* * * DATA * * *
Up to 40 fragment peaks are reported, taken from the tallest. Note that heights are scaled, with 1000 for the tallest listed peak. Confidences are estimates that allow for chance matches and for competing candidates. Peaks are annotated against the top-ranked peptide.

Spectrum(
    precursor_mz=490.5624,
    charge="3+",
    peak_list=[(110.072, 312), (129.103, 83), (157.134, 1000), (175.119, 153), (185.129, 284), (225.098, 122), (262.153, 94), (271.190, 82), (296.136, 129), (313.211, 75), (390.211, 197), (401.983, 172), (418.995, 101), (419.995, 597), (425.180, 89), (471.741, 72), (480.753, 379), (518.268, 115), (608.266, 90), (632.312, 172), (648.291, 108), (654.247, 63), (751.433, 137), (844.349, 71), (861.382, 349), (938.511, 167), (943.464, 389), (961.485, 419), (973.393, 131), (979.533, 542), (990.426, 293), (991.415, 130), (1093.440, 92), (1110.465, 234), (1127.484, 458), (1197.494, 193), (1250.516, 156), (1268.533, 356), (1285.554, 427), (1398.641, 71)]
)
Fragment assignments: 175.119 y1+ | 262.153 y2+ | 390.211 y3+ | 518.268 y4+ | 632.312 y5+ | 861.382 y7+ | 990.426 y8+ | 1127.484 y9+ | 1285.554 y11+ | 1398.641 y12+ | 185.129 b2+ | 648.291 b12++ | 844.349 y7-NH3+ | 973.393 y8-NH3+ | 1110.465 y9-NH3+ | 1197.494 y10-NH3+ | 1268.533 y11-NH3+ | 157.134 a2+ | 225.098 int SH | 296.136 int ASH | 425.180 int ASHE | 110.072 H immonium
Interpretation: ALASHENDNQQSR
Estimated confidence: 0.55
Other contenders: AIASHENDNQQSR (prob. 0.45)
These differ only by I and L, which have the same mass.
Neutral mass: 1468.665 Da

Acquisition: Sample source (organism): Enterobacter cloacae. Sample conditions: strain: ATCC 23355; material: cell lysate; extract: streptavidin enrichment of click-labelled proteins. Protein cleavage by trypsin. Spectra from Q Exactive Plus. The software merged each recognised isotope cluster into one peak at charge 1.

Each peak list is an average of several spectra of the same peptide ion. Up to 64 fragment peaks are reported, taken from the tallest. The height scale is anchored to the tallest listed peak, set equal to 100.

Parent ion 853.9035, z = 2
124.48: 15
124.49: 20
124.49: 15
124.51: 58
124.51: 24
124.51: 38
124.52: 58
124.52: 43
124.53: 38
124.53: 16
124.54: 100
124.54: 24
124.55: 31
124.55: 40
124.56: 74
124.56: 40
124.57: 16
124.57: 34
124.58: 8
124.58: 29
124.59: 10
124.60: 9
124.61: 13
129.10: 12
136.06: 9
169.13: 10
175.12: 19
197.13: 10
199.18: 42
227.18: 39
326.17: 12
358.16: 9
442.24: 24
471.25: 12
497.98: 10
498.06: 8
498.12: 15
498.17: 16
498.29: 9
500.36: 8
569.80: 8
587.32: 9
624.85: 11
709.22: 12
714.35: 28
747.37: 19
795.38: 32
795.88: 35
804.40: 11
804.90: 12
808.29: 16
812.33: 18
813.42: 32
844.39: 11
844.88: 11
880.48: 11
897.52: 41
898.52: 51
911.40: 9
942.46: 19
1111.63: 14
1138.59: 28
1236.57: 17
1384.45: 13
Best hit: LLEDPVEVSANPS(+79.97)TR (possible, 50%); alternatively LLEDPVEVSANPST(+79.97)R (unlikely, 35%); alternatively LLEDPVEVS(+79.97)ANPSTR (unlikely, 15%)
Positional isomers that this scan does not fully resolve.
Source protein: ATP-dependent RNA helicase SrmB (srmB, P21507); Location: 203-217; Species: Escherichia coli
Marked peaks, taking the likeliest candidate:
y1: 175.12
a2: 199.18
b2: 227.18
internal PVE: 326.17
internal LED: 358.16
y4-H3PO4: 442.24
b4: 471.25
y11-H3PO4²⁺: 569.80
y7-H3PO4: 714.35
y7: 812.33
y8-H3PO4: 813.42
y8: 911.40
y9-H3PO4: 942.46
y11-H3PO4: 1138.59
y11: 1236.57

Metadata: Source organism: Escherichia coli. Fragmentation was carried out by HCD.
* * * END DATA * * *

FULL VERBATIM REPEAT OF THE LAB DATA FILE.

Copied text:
Up to 40 fragment peaks are reported, taken from the tallest. Note that heights are scaled, with 1000 for the tallest listed peak. Confidences are estimates that allow for chance matches and for competing candidates. Peaks are annotated against the top-ranked peptide.

Spectrum(
    precursor_mz=490.5624,
    charge="3+",
    peak_list=[(110.072, 312), (129.103, 83), (157.134, 1000), (175.119, 153), (185.129, 284), (225.098, 122), (262.153, 94), (271.190, 82), (296.136, 129), (313.211, 75), (390.211, 197), (401.983, 172), (418.995, 101), (419.995, 597), (425.180, 89), (471.741, 72), (480.753, 379), (518.268, 115), (608.266, 90), (632.312, 172), (648.291, 108), (654.247, 63), (751.433, 137), (844.349, 71), (861.382, 349), (938.511, 167), (943.464, 389), (961.485, 419), (973.393, 131), (979.533, 542), (990.426, 293), (991.415, 130), (1093.440, 92), (1110.465, 234), (1127.484, 458), (1197.494, 193), (1250.516, 156), (1268.533, 356), (1285.554, 427), (1398.641, 71)]
)
Fragment assignments: 175.119 y1+ | 262.153 y2+ | 390.211 y3+ | 518.268 y4+ | 632.312 y5+ | 861.382 y7+ | 990.426 y8+ | 1127.484 y9+ | 1285.554 y11+ | 1398.641 y12+ | 185.129 b2+ | 648.291 b12++ | 844.349 y7-NH3+ | 973.393 y8-NH3+ | 1110.465 y9-NH3+ | 1197.494 y10-NH3+ | 1268.533 y11-NH3+ | 157.134 a2+ | 225.098 int SH | 296.136 int ASH | 425.180 int ASHE | 110.072 H immonium
Interpretation: ALASHENDNQQSR
Estimated confidence: 0.55
Other contenders: AIASHENDNQQSR (prob. 0.45)
These differ only by I and L, which have the same mass.
Neutral mass: 1468.665 Da

Acquisition: Sample source (organism): Enterobacter cloacae. Sample conditions: strain: ATCC 23355; material: cell lysate; extract: streptavidin enrichment of click-labelled proteins. Protein cleavage by trypsin. Spectra from Q Exactive Plus. The software merged each recognised isotope cluster into one peak at charge 1.

Each peak list is an average of several spectra of the same peptide ion. Up to 64 fragment peaks are reported, taken from the tallest. The height scale is anchored to the tallest listed peak, set equal to 100.

Parent ion 853.9035, z = 2
124.48: 15
124.49: 20
124.49: 15
124.51: 58
124.51: 24
124.51: 38
124.52: 58
124.52: 43
124.53: 38
124.53: 16
124.54: 100
124.54: 24
124.55: 31
124.55: 40
124.56: 74
124.56: 40
124.57: 16
124.57: 34
124.58: 8
124.58: 29
124.59: 10
124.60: 9
124.61: 13
129.10: 12
136.06: 9
169.13: 10
175.12: 19
197.13: 10
199.18: 42
227.18: 39
326.17: 12
358.16: 9
442.24: 24
471.25: 12
497.98: 10
498.06: 8
498.12: 15
498.17: 16
498.29: 9
500.36: 8
569.80: 8
587.32: 9
624.85: 11
709.22: 12
714.35: 28
747.37: 19
795.38: 32
795.88: 35
804.40: 11
804.90: 12
808.29: 16
812.33: 18
813.42: 32
844.39: 11
844.88: 11
880.48: 11
897.52: 41
898.52: 51
911.40: 9
942.46: 19
1111.63: 14
1138.59: 28
1236.57: 17
1384.45: 13
Best hit: LLEDPVEVSANPS(+79.97)TR (possible, 50%); alternatively LLEDPVEVSANPST(+79.97)R (unlikely, 35%); alternatively LLEDPVEVS(+79.97)ANPSTR (unlikely, 15%)
Positional isomers that this scan does not fully resolve.
Source protein: ATP-dependent RNA helicase SrmB (srmB, P21507); Location: 203-217; Species: Escherichia coli
Marked peaks, taking the likeliest candidate:
y1: 175.12
a2: 199.18
b2: 227.18
internal PVE: 326.17
internal LED: 358.16
y4-H3PO4: 442.24
b4: 471.25
y11-H3PO4²⁺: 569.80
y7-H3PO4: 714.35
y7: 812.33
y8-H3PO4: 813.42
y8: 911.40
y9-H3PO4: 942.46
y11-H3PO4: 1138.59
y11: 1236.57

Metadata: Source organism: Escherichia coli. Fragmentation was carried out by HCD.